Social bloopers and lack of interest led to the quiet termination of the program, sources tell media
Amazon shut down a campaign in which warehouse employees were set up as social media 'influencers' in order to push back against negative publicity at the end of last year, according to sources with direct knowledge of the move, cited in a Financial Times report on Wednesday. The mega-corporation also reportedly erased all traces of the program, which had been operational since 2018.
Several reasons were given for the campaign's deletion, from senior executives upset about the lack of retweets and shares Amazon's employee influencers were getting to trolls masquerading as Amazon influencers 'gone rogue', sharing stories of the 'real' Amazon the program was set up to discourage in the first place.
The trillion-dollar company has been building warehouses across the US at a rapid pace, its profits skyrocketing as two years of coronavirus restrictions have customers all over the world ordering online instead of going out shopping, and has added 700,000 new employees worldwide since the pandemic began. Amazon is the second-largest employer in the US, behind only Walmart.
However, conditions at those metastasizing warehouses remain a sore point that even the company's hefty PR budget can't seem to distract from. While it has switched to more 'traditional' routes to positive publicity like warehouse tours since memory-holing its social media campaign, the publication of its first-ever safety report on Monday included some ominous statistics. While injuries serious enough to cause a worker to take time off had reportedly declined 43% from 2019 to 2020, Amazon's warehouses are still more dangerous than the industry average, forcing the reader to wonder just how bad things were in 2019.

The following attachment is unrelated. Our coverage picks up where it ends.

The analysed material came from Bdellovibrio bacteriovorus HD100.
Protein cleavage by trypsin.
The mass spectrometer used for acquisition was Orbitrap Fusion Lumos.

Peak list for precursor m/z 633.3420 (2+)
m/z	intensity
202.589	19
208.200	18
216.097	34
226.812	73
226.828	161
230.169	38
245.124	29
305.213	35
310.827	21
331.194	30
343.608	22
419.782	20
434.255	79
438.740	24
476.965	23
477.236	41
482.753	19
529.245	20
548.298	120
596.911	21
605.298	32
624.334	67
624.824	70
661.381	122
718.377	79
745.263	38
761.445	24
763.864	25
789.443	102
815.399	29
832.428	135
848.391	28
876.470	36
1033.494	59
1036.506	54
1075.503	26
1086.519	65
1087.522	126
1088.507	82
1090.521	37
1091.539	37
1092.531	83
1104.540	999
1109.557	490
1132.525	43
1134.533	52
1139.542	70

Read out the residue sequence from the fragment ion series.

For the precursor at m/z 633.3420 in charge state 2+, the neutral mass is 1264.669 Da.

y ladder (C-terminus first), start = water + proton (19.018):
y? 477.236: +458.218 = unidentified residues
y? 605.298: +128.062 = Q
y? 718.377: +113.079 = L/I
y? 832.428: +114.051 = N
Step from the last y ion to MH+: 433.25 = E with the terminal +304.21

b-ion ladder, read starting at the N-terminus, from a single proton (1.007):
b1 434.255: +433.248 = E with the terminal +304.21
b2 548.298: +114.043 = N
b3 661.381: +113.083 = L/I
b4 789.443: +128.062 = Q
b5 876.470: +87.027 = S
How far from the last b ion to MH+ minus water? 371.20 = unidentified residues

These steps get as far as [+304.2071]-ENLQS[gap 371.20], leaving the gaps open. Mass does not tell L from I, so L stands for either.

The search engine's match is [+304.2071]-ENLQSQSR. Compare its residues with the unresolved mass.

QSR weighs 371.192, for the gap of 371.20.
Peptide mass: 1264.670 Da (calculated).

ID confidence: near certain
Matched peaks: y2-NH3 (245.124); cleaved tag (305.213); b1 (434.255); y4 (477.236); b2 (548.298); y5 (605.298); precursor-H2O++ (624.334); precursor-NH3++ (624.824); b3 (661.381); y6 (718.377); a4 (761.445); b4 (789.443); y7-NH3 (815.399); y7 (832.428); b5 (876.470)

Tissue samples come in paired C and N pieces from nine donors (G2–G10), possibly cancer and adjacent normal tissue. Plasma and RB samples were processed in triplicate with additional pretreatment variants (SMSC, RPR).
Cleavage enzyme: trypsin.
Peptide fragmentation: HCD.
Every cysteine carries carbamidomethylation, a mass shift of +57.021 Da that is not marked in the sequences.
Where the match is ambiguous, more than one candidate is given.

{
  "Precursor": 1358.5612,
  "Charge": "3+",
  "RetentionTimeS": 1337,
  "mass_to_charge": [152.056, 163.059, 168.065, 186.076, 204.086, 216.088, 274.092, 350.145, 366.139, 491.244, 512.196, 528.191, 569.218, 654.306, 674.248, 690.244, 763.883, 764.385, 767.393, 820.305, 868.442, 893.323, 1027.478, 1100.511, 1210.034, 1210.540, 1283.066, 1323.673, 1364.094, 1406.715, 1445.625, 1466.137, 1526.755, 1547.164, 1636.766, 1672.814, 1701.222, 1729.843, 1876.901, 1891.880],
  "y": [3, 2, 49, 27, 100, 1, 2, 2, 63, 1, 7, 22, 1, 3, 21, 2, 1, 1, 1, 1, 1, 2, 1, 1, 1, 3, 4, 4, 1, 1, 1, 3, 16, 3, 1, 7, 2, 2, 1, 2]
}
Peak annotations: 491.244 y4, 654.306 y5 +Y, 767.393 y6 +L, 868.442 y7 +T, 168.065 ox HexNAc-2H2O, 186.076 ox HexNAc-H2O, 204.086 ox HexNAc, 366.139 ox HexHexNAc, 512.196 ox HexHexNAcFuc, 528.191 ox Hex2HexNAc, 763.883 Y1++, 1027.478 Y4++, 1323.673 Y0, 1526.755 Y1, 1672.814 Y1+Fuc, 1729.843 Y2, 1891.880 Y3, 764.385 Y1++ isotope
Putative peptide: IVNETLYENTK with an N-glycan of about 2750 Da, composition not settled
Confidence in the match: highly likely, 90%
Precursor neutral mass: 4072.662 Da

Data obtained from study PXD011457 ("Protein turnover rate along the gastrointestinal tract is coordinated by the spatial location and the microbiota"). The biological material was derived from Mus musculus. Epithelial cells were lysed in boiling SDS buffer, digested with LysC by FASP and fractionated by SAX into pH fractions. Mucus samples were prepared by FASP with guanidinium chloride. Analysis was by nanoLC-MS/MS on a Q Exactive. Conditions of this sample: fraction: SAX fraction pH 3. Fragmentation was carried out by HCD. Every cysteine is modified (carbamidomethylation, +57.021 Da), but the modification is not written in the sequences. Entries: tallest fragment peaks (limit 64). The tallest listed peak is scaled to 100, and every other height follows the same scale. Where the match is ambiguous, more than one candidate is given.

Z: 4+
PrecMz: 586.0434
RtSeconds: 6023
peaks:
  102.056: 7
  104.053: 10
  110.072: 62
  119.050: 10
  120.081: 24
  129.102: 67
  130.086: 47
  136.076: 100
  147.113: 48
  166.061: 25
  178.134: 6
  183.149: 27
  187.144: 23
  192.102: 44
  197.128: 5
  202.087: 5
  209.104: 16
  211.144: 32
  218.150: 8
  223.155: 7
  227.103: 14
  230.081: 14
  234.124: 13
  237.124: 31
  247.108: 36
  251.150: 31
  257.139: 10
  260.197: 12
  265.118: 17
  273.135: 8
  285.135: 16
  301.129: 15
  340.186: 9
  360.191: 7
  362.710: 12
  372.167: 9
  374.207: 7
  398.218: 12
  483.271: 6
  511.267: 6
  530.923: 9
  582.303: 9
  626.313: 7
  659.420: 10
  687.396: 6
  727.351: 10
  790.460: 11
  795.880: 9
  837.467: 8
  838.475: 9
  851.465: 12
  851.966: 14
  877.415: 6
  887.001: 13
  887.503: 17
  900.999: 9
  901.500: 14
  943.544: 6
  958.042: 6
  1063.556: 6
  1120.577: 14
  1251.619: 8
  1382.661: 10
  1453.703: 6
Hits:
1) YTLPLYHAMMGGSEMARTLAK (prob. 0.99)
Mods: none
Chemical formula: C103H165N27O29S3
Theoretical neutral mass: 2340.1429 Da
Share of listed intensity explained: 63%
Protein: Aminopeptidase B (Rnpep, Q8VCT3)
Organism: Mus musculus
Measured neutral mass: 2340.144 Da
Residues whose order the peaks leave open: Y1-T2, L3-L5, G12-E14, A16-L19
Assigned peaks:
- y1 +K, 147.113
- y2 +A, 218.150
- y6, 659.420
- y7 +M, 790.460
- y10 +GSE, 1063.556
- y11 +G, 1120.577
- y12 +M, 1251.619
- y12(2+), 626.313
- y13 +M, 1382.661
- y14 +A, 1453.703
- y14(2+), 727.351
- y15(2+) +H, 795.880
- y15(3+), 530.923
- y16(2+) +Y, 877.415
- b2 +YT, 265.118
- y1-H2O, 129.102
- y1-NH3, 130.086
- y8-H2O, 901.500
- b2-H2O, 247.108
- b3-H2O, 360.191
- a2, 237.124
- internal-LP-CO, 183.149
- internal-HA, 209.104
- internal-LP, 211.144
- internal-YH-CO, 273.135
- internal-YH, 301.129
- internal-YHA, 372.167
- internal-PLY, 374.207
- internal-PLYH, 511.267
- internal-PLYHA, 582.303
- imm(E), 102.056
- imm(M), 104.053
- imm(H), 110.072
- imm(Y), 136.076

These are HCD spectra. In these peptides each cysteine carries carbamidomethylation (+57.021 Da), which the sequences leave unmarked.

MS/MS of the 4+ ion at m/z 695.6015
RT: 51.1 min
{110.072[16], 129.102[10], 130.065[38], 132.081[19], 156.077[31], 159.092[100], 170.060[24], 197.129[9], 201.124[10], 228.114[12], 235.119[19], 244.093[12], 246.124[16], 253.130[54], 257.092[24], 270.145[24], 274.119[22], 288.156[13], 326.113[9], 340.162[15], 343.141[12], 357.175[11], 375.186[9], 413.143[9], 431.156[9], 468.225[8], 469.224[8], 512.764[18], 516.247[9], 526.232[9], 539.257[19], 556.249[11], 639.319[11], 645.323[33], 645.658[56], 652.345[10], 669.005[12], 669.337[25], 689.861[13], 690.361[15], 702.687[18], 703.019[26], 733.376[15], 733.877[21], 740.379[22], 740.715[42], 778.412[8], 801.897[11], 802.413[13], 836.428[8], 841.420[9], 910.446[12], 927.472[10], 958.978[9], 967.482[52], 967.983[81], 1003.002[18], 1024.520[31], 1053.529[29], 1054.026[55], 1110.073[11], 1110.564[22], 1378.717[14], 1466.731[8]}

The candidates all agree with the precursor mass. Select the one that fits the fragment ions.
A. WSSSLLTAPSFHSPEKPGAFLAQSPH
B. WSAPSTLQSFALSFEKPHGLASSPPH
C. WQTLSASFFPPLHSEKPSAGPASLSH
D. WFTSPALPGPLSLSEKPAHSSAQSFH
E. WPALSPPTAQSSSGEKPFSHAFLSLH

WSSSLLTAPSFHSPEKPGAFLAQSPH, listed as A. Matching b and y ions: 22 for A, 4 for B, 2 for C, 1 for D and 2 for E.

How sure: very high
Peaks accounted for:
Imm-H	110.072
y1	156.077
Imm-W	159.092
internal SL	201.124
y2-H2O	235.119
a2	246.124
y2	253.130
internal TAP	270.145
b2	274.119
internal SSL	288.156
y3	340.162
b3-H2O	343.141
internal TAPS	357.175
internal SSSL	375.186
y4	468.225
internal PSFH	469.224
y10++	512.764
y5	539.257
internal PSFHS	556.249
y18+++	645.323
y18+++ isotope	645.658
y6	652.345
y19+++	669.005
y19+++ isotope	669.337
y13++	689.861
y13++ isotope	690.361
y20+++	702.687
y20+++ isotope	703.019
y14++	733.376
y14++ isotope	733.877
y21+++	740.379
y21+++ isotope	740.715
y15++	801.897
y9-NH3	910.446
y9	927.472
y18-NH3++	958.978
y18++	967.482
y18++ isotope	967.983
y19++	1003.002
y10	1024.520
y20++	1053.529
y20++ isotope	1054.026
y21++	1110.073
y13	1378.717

Workers selected for the influencer program were reportedly instructed to reply in a "blunt but polite" tone to what the company considered malevolent rumors posted by critics of Amazon. They were allegedly told to not target journalists, which would likely help avoid tweets like "No, that's not right. I worked in an Amazon [Fulfillment Center] for over four years and never saw anyone urinate in a bottle" appearing in news outlets.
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While lowly warehouse workers may have been saddled with the responsibility of bolstering Amazon's negative publicity, senior executives were found to be more likely to have caused the issues. Aside from founder Jeff Bezos' enormous and ongoing accumulation of wealth, Amazon higher-ups have been forced to apologize (or at least delete social media posts) after attacking US politicians who commented negatively on warehouse working conditions.